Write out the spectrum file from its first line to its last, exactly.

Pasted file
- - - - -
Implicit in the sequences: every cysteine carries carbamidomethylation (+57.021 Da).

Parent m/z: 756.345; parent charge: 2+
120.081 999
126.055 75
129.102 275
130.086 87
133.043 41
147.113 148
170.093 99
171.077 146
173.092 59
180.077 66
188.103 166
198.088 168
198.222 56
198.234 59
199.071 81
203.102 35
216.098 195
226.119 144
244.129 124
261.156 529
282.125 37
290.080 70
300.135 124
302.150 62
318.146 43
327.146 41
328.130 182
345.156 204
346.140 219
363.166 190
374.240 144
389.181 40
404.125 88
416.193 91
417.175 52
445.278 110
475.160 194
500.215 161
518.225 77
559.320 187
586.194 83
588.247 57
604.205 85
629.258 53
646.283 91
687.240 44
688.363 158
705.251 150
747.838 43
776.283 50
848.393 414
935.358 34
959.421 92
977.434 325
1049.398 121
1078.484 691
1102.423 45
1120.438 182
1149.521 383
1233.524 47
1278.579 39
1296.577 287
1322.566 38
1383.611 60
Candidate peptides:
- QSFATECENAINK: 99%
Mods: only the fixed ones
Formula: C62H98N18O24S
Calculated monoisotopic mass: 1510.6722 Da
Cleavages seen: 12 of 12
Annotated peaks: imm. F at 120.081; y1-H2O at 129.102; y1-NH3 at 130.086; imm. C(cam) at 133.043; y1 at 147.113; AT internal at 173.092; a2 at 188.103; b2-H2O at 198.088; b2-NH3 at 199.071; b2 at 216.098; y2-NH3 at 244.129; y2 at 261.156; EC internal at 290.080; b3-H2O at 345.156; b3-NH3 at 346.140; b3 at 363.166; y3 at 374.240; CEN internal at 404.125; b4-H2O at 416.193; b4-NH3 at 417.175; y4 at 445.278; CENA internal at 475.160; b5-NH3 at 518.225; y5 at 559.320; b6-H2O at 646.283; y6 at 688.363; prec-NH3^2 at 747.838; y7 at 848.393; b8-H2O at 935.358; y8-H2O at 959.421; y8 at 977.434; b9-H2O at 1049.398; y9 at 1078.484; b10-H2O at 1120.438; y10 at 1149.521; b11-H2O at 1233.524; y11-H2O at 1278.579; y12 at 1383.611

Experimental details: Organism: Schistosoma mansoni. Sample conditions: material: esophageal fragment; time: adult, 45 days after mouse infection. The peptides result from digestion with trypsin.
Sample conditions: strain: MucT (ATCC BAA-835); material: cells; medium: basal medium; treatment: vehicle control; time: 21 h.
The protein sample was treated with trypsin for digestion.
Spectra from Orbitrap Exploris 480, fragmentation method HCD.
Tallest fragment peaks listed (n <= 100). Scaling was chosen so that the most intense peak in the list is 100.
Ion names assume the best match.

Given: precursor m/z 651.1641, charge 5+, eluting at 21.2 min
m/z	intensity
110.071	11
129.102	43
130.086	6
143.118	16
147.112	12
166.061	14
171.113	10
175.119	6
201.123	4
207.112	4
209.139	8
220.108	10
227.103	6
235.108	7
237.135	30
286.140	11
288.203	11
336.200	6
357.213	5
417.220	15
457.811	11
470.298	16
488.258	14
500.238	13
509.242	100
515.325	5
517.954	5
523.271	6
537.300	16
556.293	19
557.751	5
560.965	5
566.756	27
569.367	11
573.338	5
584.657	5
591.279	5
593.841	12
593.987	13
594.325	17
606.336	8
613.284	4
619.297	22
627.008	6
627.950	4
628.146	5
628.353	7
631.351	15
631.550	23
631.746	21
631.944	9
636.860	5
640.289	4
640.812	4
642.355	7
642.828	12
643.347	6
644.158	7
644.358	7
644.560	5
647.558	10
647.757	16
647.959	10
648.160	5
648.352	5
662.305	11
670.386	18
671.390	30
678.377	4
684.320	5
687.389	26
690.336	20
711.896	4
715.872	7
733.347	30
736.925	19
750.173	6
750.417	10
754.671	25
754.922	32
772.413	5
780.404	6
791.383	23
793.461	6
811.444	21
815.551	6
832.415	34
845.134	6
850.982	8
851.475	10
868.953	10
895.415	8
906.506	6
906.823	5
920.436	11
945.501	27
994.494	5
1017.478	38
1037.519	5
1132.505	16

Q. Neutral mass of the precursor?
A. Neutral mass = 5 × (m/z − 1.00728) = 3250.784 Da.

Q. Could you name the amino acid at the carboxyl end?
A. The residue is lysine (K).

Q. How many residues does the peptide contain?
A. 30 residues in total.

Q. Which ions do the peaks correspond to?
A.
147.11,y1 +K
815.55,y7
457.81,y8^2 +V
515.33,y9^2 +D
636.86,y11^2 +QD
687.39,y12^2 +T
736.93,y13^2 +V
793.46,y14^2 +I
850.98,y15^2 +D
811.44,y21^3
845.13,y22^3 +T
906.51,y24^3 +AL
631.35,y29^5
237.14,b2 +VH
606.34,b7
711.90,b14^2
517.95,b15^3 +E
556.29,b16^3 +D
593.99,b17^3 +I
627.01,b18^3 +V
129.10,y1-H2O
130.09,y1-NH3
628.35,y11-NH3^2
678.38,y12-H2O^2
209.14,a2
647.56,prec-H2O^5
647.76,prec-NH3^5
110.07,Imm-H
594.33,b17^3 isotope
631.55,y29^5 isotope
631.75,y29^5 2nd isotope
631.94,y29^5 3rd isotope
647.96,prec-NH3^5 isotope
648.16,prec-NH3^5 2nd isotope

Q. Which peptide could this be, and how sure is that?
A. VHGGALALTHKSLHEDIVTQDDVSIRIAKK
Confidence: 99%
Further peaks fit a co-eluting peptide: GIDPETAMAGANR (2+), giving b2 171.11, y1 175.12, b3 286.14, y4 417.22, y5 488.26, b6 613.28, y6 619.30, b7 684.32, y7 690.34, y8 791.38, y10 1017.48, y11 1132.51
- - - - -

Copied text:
Implicit in the sequences: every cysteine carries carbamidomethylation (+57.021 Da).

Parent m/z: 756.345; parent charge: 2+
120.081 999
126.055 75
129.102 275
130.086 87
133.043 41
147.113 148
170.093 99
171.077 146
173.092 59
180.077 66
188.103 166
198.088 168
198.222 56
198.234 59
199.071 81
203.102 35
216.098 195
226.119 144
244.129 124
261.156 529
282.125 37
290.080 70
300.135 124
302.150 62
318.146 43
327.146 41
328.130 182
345.156 204
346.140 219
363.166 190
374.240 144
389.181 40
404.125 88
416.193 91
417.175 52
445.278 110
475.160 194
500.215 161
518.225 77
559.320 187
586.194 83
588.247 57
604.205 85
629.258 53
646.283 91
687.240 44
688.363 158
705.251 150
747.838 43
776.283 50
848.393 414
935.358 34
959.421 92
977.434 325
1049.398 121
1078.484 691
1102.423 45
1120.438 182
1149.521 383
1233.524 47
1278.579 39
1296.577 287
1322.566 38
1383.611 60
Candidate peptides:
- QSFATECENAINK: 99%
Mods: only the fixed ones
Formula: C62H98N18O24S
Calculated monoisotopic mass: 1510.6722 Da
Cleavages seen: 12 of 12
Annotated peaks: imm. F at 120.081; y1-H2O at 129.102; y1-NH3 at 130.086; imm. C(cam) at 133.043; y1 at 147.113; AT internal at 173.092; a2 at 188.103; b2-H2O at 198.088; b2-NH3 at 199.071; b2 at 216.098; y2-NH3 at 244.129; y2 at 261.156; EC internal at 290.080; b3-H2O at 345.156; b3-NH3 at 346.140; b3 at 363.166; y3 at 374.240; CEN internal at 404.125; b4-H2O at 416.193; b4-NH3 at 417.175; y4 at 445.278; CENA internal at 475.160; b5-NH3 at 518.225; y5 at 559.320; b6-H2O at 646.283; y6 at 688.363; prec-NH3^2 at 747.838; y7 at 848.393; b8-H2O at 935.358; y8-H2O at 959.421; y8 at 977.434; b9-H2O at 1049.398; y9 at 1078.484; b10-H2O at 1120.438; y10 at 1149.521; b11-H2O at 1233.524; y11-H2O at 1278.579; y12 at 1383.611

Experimental details: Organism: Schistosoma mansoni. Sample conditions: material: esophageal fragment; time: adult, 45 days after mouse infection. The peptides result from digestion with trypsin.
Sample conditions: strain: MucT (ATCC BAA-835); material: cells; medium: basal medium; treatment: vehicle control; time: 21 h.
The protein sample was treated with trypsin for digestion.
Spectra from Orbitrap Exploris 480, fragmentation method HCD.
Tallest fragment peaks listed (n <= 100). Scaling was chosen so that the most intense peak in the list is 100.
Ion names assume the best match.

Given: precursor m/z 651.1641, charge 5+, eluting at 21.2 min
m/z	intensity
110.071	11
129.102	43
130.086	6
143.118	16
147.112	12
166.061	14
171.113	10
175.119	6
201.123	4
207.112	4
209.139	8
220.108	10
227.103	6
235.108	7
237.135	30
286.140	11
288.203	11
336.200	6
357.213	5
417.220	15
457.811	11
470.298	16
488.258	14
500.238	13
509.242	100
515.325	5
517.954	5
523.271	6
537.300	16
556.293	19
557.751	5
560.965	5
566.756	27
569.367	11
573.338	5
584.657	5
591.279	5
593.841	12
593.987	13
594.325	17
606.336	8
613.284	4
619.297	22
627.008	6
627.950	4
628.146	5
628.353	7
631.351	15
631.550	23
631.746	21
631.944	9
636.860	5
640.289	4
640.812	4
642.355	7
642.828	12
643.347	6
644.158	7
644.358	7
644.560	5
647.558	10
647.757	16
647.959	10
648.160	5
648.352	5
662.305	11
670.386	18
671.390	30
678.377	4
684.320	5
687.389	26
690.336	20
711.896	4
715.872	7
733.347	30
736.925	19
750.173	6
750.417	10
754.671	25
754.922	32
772.413	5
780.404	6
791.383	23
793.461	6
811.444	21
815.551	6
832.415	34
845.134	6
850.982	8
851.475	10
868.953	10
895.415	8
906.506	6
906.823	5
920.436	11
945.501	27
994.494	5
1017.478	38
1037.519	5
1132.505	16

Q. Neutral mass of the precursor?
A. Neutral mass = 5 × (m/z − 1.00728) = 3250.784 Da.

Q. Could you name the amino acid at the carboxyl end?
A. The residue is lysine (K).

Q. How many residues does the peptide contain?
A. 30 residues in total.

Q. Which ions do the peaks correspond to?
A.
147.11,y1 +K
815.55,y7
457.81,y8^2 +V
515.33,y9^2 +D
636.86,y11^2 +QD
687.39,y12^2 +T
736.93,y13^2 +V
793.46,y14^2 +I
850.98,y15^2 +D
811.44,y21^3
845.13,y22^3 +T
906.51,y24^3 +AL
631.35,y29^5
237.14,b2 +VH
606.34,b7
711.90,b14^2
517.95,b15^3 +E
556.29,b16^3 +D
593.99,b17^3 +I
627.01,b18^3 +V
129.10,y1-H2O
130.09,y1-NH3
628.35,y11-NH3^2
678.38,y12-H2O^2
209.14,a2
647.56,prec-H2O^5
647.76,prec-NH3^5
110.07,Imm-H
594.33,b17^3 isotope
631.55,y29^5 isotope
631.75,y29^5 2nd isotope
631.94,y29^5 3rd isotope
647.96,prec-NH3^5 isotope
648.16,prec-NH3^5 2nd isotope

Q. Which peptide could this be, and how sure is that?
A. VHGGALALTHKSLHEDIVTQDDVSIRIAKK
Confidence: 99%
Further peaks fit a co-eluting peptide: GIDPETAMAGANR (2+), giving b2 171.11, y1 175.12, b3 286.14, y4 417.22, y5 488.26, b6 613.28, y6 619.30, b7 684.32, y7 690.34, y8 791.38, y10 1017.48, y11 1132.51